The Digital Journalist
The Gun Village

by Veronique de Viguerie

May 2006

Dara Adam Khel, one of the wildest places I have ever been, is located in the Khoat province on the lawless border between Pakistan and Afghanistan, where the entire village is living off the fabrication and sale of arms and munitions. Anything can be purchased here without a permit.

Bullets are fabricated in Dara, Pakistan, on Thursday, March 30, 2006.

(Veronique de Viguerie/WpN)
I have been fascinated by the idea of a gun village and desperate to go for the two years I have been based in Afghanistan. I'd heard, however, that it was impossible for foreigners to go there and with my camera I thought I'd stand out too much. Could I go there and take photos without getting noticed and perhaps arrested? I didn't think so.

I then heard from a friend, a French journalist based in Pakistan, that he had a Pakistani friend who could take us. The friend was originally from South Waziristan, one of the most dangerous and lawless places in Pakistan. Because he was a descendent of the prophet, his presence would make the visit easier. We had our guide and believed that if anyone could get us in and out without trouble it was this man. We quickly nicknamed him the 'Godfather.'

Rafiq manufactures guns in Dara, Pakistan. Rafiq only knows this way of life and he does it well.

(Veronique de Viguerie/WpN)
We met the Godfather in the nearby town of Peshawar, where we were staying and we organized the trip for a few days later. In Peshawar the Godfather introduced us to some more locals from Dara, one would come with us to smooth the way and act as our greeting card.

When we arrived in Dara after an incident-free journey I was amazed to see all the markets with gaudy billboard signs advertising all kinds of guns and ammunition. The real gun lovers could even design their own machine gun, rifle or pistol! The shops also had copies of all the most famous guns, from an AK-47 to an M-16. I was tempted by a Rambo-type machine gun!

A man works on a rifle barrel in Dara, Pakistan.

(Veronique de Viguerie/WpN)
It was hard to photograph and avoid the police and militias on the streets. I thought they would probably not be too happy to find me taking photos. I ventured further on, though, into the labyrinth of shops. There were all kinds of little factory shops deep in the town; some only make the ammunition, some the barrels, some the gun bodies.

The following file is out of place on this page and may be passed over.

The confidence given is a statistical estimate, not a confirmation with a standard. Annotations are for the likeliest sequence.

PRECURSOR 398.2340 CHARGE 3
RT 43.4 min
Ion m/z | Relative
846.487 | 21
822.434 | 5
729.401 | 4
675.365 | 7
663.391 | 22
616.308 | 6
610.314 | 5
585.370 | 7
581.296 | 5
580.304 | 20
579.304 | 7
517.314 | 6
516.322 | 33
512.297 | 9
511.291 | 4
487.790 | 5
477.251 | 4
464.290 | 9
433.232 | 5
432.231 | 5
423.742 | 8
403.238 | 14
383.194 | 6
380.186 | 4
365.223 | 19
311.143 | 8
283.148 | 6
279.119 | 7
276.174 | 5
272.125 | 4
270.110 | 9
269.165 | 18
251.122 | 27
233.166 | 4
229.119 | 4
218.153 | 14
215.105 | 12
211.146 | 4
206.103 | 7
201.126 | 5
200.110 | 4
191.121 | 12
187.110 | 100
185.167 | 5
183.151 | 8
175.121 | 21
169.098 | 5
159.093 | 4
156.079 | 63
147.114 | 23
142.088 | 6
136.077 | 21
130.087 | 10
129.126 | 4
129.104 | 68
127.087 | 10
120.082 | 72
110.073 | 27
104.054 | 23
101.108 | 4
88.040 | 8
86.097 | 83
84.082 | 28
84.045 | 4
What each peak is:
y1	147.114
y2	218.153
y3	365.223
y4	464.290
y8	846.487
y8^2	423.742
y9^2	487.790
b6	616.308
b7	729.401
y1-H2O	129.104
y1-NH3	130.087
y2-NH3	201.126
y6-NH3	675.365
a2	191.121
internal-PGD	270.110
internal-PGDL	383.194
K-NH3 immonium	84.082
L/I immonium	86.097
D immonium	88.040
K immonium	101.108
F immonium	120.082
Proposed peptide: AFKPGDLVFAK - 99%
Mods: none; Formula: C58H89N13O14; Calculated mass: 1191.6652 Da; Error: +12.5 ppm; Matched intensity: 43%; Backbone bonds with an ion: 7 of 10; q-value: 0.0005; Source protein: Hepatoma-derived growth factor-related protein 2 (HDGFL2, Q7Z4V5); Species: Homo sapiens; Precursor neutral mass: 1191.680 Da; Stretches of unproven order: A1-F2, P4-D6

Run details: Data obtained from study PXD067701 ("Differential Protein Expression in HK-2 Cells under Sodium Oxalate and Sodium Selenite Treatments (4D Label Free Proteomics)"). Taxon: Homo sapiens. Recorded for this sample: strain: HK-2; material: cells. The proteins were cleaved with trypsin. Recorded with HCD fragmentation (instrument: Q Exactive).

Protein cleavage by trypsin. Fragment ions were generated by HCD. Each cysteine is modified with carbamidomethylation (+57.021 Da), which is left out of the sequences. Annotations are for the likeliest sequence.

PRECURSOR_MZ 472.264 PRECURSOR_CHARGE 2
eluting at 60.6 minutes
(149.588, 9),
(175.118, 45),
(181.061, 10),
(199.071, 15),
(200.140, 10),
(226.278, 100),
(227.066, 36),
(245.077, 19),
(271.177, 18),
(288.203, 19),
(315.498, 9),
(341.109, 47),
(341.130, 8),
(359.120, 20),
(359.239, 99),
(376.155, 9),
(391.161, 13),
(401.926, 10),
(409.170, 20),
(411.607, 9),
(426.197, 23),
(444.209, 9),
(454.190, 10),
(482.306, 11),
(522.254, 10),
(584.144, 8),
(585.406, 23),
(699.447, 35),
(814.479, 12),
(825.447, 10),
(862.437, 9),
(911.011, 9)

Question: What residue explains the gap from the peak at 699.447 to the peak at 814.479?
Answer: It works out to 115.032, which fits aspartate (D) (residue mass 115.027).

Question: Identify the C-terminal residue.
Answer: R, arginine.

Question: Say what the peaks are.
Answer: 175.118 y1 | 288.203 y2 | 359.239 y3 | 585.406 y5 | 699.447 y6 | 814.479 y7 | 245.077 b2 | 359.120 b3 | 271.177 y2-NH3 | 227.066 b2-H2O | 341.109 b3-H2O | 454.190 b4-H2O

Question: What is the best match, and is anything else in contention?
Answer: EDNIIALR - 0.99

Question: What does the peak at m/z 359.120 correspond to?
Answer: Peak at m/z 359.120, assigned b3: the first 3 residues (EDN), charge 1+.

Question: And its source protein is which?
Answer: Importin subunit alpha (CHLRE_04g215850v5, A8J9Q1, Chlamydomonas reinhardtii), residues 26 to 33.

What shocked me most about Dara was the constant barrage of gunshots. Before the guns were sold, each buyer fired a few rounds into the air to try them out. This is not only deafening but dangerous. What goes up must come down and according to shop owners, it was common for people to be killed or injured by falling bullets.

Apparently everyone is an arms specialist--the very young to the very old-- making their living off guns. It seems there is no moral objection.

Unfortunately a policeman noticed us and the Godfather whisked us into his house and gave us tea and naan bread. We waited, hoping, in vain as it turned out, that we could go back out and work. The Godfather, whose judgment by this time we trusted completely, said it was time to leave. Not wanting to get him into trouble, we left. I was pleased to have had the chance; I had wanted to go for two years and finally I had seen the market if only for a few hours.

© Veronique de Viguerie

French photographer Veronique de Viguerie has been covering events for World Picture News in Afghanistan and Pakistan for the past year. De Viguerie covers all types of subjects, ranging from hard news to reportage. She has produced a wide array of features for WpN, including the "Madrassas of Pakistan," "Afghanistan's Fiercest Policewoman," and "Daily Life in Kabul's Most Dangerous Neighborhoods." Based in Afghanistan, de Viguerie narrowly escaped death last year in a Kabul café when caught up in a suicide bomb blast; the man next to her was killed. She has been published in Newsweek, The New York Times, LIFE, The Daily Telegraph, The Times, Le Figaro, Le Monde and Libération.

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